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International Summaries: Narcotics Control in Finland

NCJ Number
O Kontula
Date Published
4 pages
This summary reviews drug legislation and law enforcement in Finland, the nature of Finnish narcotics offenses, Finnish narcotics offenses compared to other European countries, and the effect of Finnish narcotics control on narcotics use.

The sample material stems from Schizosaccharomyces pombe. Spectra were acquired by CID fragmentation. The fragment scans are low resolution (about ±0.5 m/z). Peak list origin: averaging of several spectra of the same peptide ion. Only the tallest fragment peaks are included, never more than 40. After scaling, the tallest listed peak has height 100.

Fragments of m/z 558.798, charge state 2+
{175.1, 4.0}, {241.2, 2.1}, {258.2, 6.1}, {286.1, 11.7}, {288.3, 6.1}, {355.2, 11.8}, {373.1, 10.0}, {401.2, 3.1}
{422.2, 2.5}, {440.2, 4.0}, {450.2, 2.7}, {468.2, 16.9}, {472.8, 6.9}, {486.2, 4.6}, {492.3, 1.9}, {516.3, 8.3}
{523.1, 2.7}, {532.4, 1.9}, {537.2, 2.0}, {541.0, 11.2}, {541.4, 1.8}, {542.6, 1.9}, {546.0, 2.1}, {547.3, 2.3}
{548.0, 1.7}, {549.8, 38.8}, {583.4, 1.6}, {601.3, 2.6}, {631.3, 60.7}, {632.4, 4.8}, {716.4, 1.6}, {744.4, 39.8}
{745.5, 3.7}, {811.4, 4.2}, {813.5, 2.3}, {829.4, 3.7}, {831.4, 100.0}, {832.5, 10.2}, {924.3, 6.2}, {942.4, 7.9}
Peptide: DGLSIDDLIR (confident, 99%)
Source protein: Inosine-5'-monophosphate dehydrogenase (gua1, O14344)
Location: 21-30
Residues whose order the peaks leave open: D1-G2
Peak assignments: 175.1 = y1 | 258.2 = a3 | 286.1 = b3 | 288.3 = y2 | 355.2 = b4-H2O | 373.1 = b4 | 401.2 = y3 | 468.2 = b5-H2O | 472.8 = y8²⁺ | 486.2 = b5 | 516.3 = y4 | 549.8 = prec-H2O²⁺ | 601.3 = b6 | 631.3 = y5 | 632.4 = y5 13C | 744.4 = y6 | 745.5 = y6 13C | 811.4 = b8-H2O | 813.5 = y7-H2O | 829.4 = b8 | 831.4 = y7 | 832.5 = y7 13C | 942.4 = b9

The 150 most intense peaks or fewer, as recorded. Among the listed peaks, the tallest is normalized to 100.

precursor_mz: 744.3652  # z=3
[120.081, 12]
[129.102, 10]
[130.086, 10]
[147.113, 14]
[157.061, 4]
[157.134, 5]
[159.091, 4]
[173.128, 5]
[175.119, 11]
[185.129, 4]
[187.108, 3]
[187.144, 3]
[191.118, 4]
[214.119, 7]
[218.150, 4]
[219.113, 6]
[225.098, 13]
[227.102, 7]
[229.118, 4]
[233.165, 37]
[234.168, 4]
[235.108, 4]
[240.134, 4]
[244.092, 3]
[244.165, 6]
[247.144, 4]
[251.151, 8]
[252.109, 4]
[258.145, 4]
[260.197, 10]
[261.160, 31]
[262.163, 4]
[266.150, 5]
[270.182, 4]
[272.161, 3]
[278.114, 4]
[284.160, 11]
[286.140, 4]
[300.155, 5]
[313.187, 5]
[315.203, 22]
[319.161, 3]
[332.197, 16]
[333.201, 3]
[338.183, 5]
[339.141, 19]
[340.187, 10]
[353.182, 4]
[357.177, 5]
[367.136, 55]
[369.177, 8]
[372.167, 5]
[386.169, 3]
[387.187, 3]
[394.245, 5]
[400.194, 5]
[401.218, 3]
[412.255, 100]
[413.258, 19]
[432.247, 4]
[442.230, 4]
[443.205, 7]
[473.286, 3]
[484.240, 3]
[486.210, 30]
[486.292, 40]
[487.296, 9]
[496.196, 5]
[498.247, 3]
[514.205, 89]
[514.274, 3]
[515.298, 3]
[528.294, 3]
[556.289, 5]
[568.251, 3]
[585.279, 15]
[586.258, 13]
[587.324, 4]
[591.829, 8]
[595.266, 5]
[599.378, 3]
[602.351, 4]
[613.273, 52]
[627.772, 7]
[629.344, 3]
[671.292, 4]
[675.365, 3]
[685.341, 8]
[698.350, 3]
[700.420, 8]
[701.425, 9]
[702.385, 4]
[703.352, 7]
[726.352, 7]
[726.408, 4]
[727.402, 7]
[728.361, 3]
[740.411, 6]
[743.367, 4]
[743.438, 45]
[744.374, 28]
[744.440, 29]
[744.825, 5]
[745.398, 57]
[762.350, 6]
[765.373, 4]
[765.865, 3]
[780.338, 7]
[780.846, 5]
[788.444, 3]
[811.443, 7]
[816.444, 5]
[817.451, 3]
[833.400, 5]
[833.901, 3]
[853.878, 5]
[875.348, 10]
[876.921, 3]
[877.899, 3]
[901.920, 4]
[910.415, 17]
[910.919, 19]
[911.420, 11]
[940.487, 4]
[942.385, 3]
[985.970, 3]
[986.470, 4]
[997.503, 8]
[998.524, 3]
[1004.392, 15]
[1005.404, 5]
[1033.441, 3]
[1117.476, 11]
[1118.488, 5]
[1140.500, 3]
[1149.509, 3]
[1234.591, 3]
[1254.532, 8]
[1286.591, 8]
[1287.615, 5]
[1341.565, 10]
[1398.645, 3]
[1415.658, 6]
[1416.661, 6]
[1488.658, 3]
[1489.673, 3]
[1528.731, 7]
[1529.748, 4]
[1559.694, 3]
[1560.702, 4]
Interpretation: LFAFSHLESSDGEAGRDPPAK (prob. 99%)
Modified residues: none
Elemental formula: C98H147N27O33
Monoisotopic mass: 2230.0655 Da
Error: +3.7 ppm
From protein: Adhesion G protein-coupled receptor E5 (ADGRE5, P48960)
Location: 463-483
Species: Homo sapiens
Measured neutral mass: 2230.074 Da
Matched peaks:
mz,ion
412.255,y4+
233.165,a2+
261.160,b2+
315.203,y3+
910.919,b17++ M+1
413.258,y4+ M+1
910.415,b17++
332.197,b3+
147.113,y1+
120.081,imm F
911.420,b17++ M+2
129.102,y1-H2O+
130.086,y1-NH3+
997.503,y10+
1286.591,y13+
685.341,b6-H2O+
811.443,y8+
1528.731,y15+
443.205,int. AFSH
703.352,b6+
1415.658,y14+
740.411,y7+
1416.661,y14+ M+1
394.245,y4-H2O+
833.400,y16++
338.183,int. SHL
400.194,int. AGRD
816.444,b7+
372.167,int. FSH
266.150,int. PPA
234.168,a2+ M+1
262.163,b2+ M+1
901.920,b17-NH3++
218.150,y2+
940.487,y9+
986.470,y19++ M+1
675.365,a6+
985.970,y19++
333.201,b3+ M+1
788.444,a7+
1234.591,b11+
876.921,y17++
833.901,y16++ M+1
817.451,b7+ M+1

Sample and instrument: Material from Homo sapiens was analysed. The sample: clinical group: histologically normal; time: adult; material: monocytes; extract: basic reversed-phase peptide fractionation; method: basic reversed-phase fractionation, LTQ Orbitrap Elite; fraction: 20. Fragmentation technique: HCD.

Prior to the 1960's, Finland opposed the international control of narcotics due to the insignificant use of narcotics in that country. With an increase in the use of hashish in the 1960's, the use of narcotics other than for medical purposes was criminalized in 1966 and further restricted by the 1972 Narcotics Act. The 1981 expansion of narcotics legislation increased the effectiveness of police investigations. Police can detain a suspect for questioning for up to 17 days, even if there is no concrete evidence of the suspect's guilt. Hashish is by far the most common narcotic involved in narcotics arrests. About 70 percent of narcotics cases brought to court result in a fine. Unconditional and conditional prison sentences account for 10 percent each. From the European perspective, Finnish narcotics problems are minor, and those arrested for narcotics offenses are not typically involved in other crimes. Tightened narcotics control, which has produced more arrests, has given the appearance that narcotics use has increased in Finland, but there is no evidence that actual narcotics use has risen. There is no evidence that the increasing scarcity of narcotics has forced users to shift from mild substances to harder substances.